Wired on YouTube

November 30, 2006

News: Wired’s December issue is on the newstands and it features YouTube on the cover, with a picture of Lonelygirl15. There are 2 excellent articles, (1) one about the YouTube phenomenon and (2) the other about Lonelygirl15. Wired’s website even has a video of the photo shoot with Lonelygirl15 (actress Jessica Rose).

cover14_121.jpg

Analysis:  Both articles are great reads.  I recommend both if you follow YouTube.  One thing I still don’t understand:  what exactly was or is the fascination with the Lonelygirl15 character??  I’ve surfed through some of the many Lonelygirl15 videos and yawned.


Google and YouTube’s conference call about purchase

October 10, 2006

Earnings Cast has the audio with Google’s Eric Schmidt, Sergei Brin, and David Drummond, and YouTube’s Chad Hurley and Steve Chen.  Tech Crunch has a summary of the call here.

Also, the official press release is finally up.


Newsweek article on “The Battle over YouTube”

October 2, 2006

News:  The buzz over YouTube continues.  I’ve already chronicled the past week’s stories in Forbes, The New York Times, The Wall Street Journal, and even Saturday Night Live.  This week’s Newsweek also contains a story, entitled “The Battle over YouTube.” 

Tech reporter Brad Stone asks:  “The video-sharing site is the hottest start-up since Google.  Is it worth a billion dollars, or is it just another company in need of a business model?”

Stone’s article is well worth a read.  He identifies the 2 major challenges for YouTube: (1) handling the copyright issue over unauthorized use of copyrighted content in a way that satisfies the media industries (or at least avoids crushing liability), and (2) developing a sustainable business plan amidst an ever competitive field of video sharing sites.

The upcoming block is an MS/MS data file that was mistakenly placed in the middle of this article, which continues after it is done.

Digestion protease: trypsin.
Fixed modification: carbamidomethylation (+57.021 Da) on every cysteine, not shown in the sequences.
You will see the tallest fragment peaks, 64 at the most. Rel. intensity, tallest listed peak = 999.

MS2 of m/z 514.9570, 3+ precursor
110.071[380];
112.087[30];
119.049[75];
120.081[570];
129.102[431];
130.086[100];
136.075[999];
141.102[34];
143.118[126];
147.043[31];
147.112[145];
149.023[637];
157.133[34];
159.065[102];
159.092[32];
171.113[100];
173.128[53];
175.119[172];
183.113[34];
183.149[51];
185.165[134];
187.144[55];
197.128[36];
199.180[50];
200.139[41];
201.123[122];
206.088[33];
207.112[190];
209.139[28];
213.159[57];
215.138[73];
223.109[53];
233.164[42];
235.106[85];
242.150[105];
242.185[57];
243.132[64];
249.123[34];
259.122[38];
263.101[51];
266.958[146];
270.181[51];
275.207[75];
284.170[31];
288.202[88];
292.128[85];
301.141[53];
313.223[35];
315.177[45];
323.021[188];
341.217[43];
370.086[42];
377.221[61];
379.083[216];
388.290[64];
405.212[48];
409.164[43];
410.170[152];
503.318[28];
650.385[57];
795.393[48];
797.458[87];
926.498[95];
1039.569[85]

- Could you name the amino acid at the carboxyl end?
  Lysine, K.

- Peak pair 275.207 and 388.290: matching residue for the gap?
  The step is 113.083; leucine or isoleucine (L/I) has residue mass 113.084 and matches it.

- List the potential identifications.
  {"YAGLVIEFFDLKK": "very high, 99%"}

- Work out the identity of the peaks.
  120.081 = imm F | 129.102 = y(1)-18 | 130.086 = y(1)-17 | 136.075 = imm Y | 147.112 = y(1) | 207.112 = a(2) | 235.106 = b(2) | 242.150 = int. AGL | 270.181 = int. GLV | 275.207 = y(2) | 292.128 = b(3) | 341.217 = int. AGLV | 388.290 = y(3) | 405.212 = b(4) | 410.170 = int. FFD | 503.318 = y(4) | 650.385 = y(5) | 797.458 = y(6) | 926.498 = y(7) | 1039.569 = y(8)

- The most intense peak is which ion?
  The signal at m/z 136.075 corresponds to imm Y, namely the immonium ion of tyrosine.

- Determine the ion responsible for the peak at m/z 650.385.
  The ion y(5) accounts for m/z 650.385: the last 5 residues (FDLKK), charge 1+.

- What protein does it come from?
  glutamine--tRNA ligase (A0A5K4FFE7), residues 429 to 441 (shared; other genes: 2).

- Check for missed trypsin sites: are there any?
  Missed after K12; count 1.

Analysis:  I found the most revealing part of the article, the opening paragraph.  Stone reveals just how small the physical operation of YouTube is:

“Warner Music, the fourth largest music company in the world, has every reason to wage business and legal warfare against popular video-sharing site YouTube. The Internet upstart gives its 34 million users free access to songs and videos from the label’s entire stable of artists, including Madonna and Green Day. But instead of hostility, Warner digital-strategy exec Alex Zubillaga says he felt something like sympathy during a recent dealmaking visit to the firm’s Silicon Valley headquarters. YouTube’s 60 employees—who share a grand total of 10 landline phones—are so crammed into small offices over a pizzeria in downtown San Mateo that Zubillaga says, ‘I almost felt bad for them.'”

Google, of course, started in a garage. But YouTube over a pizzeria?  That’s not what I imagined.  Anyways, there’s little wonder why YouTube is hiring.


Saturday Night Live: Dane Cook plugs YouTube in monologue

October 1, 2006

So you know you have buzz when you are the butt of Saturday Night Live’s jokes.  Yesterday was the first Saturday Night Live of the season, hosted by Dane Cook.  Dane gave a hilarious monologue that included a bit about YouTube.  Unfortunately, I don’t have an exact quote from the monologue.  So this won’t sound as funny as it really was. 

Dane was joking how YouTube basically has every video in existence.  You can pound your fist on your laptop, causing it to hit some gibberish on the screen (like a@/) and you still should be able to find some video with that exact title. 

UPDATE 2:  The actual clip is now on YouTube .  Sorry, YouTube has removed the clip at the request of NBC because it was not uploaded with NBC’s authorization:


Forbes cover story: The YouTube Revolution

October 1, 2006

News:  The October 16th, 2006 Forbes has a cover story on “The YouTube Revolution” with a large photo of CEO and co-founder Chad Henley.  The article recounts YouTube’s young history, starting as an idea between Henley and co-founder Steve Chen conceived after a party with their coworkers from PayPal where they used to work.  The idea sprung after colleagues at the party had difficulty sharing video clips taken from the party — a saga explained here on Charlie Rose.